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Wednesday, 14 March 2012
Page: 1722

Senator THISTLETHWAITE (New South Wales) (13:45): I congratulate David Morris on becoming the new National Director of the Australian Republican Movement. He is a former diplomat, senior political adviser and senior public servant and recently became the government relations director at the University of Sydney. I am extremely confident that David is the right person to prosecute the case for Australia to make the historic move to become a republic.

It is wonderful to see that Mr Morris has hit the ground running. Already, this week, he has published a relevant piece in the Sydney Morning Herald. In it he admits that the case for Australia becoming a republic has taken a backward step in recent years but that it is a temporary silence and the issue will not go away. He says:

"It's something the community should decide."

… … …

"People might want to call it governor general, they might want to call it president, we might come up with our own indigenous title.

"But the person who has that role should be Australian."

I wholeheartedly agree with his sentiments.

The next great step in the growth and maturity of our nation is to reform our Constitution and government structures to allow our country to become a republic. As the father of two young daughters, I despair that they cannot aspire to be our nation's head of state. I am bewildered by the fact that we do not recognise or place faith in the ability of our own citizens to determine our destiny through our Constitution. Our Constitution is the written embodiment of who we are as a nation and how we determine our future, yet our current Constitution is a symbol of the lack of faith in our own citizens to hold our country's pinnacle office. We need to reform our Constitution. I believe it is time that Labor ignited a discussion and campaign in the Australian community for constitutional reform, with the ultimate goal of our nation becoming a republic.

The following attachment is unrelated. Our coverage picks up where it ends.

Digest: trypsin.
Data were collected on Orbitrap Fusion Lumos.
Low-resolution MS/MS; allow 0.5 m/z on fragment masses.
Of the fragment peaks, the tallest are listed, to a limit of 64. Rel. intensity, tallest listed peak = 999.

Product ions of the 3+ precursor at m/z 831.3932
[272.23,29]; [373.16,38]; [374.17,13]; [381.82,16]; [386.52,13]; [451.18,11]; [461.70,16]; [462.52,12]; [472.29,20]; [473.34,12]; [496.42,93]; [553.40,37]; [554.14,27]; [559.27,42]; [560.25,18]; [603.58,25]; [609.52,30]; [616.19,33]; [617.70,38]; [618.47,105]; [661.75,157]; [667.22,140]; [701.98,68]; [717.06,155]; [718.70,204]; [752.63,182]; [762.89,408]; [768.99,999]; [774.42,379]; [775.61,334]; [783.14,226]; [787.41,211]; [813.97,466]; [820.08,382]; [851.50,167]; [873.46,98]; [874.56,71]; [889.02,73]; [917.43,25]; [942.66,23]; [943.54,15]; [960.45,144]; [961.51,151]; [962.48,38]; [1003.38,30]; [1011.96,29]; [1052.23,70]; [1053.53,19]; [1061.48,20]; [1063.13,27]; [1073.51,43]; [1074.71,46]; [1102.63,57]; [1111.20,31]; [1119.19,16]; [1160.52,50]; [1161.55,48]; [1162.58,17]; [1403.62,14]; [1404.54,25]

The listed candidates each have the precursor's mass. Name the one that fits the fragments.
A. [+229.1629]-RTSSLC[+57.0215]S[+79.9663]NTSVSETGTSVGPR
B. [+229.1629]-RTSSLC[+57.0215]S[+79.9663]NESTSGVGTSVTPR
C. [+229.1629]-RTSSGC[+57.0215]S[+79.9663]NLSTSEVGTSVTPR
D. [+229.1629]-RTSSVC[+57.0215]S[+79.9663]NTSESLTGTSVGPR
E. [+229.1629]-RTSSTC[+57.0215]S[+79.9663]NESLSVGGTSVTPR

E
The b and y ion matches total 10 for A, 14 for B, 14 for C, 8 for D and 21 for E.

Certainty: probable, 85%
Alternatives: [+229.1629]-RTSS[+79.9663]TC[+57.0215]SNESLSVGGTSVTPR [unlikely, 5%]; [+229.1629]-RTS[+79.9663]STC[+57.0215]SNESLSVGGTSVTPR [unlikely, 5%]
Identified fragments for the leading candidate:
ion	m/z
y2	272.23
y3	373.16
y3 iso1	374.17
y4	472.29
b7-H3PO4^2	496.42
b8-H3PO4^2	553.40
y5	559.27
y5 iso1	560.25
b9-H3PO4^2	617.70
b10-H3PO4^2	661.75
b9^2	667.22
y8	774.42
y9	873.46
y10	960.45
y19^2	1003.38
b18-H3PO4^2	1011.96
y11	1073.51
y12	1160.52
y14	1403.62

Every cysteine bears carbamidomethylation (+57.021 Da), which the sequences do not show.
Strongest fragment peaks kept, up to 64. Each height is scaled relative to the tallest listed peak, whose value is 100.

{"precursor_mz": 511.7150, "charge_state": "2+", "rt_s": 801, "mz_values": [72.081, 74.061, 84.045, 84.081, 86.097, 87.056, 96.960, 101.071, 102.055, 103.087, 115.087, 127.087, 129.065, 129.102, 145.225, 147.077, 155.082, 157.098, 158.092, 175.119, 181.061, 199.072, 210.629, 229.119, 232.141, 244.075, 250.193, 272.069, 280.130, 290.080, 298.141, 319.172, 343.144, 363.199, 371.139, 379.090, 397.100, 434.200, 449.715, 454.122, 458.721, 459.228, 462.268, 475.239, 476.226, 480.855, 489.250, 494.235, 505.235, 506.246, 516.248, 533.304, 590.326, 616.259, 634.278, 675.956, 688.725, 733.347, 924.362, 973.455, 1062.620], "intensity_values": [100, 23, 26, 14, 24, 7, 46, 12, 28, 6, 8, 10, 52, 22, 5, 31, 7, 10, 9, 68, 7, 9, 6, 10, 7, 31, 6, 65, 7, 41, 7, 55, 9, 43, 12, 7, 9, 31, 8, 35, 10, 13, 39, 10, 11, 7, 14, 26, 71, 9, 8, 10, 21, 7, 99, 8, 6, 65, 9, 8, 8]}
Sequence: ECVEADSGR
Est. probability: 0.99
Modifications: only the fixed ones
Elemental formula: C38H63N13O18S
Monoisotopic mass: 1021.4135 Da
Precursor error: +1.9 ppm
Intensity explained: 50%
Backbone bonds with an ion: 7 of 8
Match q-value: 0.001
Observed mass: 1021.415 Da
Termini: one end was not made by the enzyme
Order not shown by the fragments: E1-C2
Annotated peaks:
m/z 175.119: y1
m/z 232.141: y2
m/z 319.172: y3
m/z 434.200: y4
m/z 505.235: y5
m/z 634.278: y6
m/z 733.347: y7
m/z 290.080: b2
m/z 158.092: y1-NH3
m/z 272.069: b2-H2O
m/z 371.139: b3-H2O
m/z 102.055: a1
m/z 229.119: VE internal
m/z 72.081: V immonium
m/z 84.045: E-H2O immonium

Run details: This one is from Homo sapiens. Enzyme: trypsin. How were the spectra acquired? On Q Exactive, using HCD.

Last year I had the opportunity to launch a campaign for the Queen's Birthday public holiday to be scrapped in New South Wales in favour of a day that celebrates who we are as a nation, as a people, and where we are going. Let me be perfectly clear. My proposal does not involve reducing the number of public holidays in New South Wales; it simply involves replacing the Queen's Birthday public holiday with another public holiday that is more relevant to the people of New South Wales. I believed then, as I do now, that ridding ourselves of this archaic holiday could be the first step in a new discussion on constitutional change in Australia with the ultimate goal of becoming a republic.

It was once a quaint notion to celebrate the birth of the monarch, but this day has no significance and is now outdated and irrelevant to the lives of average people in New South Wales. It would be of greater meaning if we replaced the Queen's Birthday public holiday with a day that had some significance to the community. This could be a day that we take pride in, a day that celebrates who we are, what we have achieved, what we value and what we believe in. New South Wales should take this important first step in re-engaging the community about Australia becoming a republic.

Our current structure, with the Queen of England as our head of state, in many ways is the complete antithesis of our laws and society. A good example is in section 116 of our Constitution. We are a sectarian nation. Our Constitution states:

The Commonwealth shall not make any law for establishing any religion, or for imposing any religious observance, or for prohibiting the free exercise of any religion, and no religious test shall be required as a qualification for any office or public trust under the Commonwealth.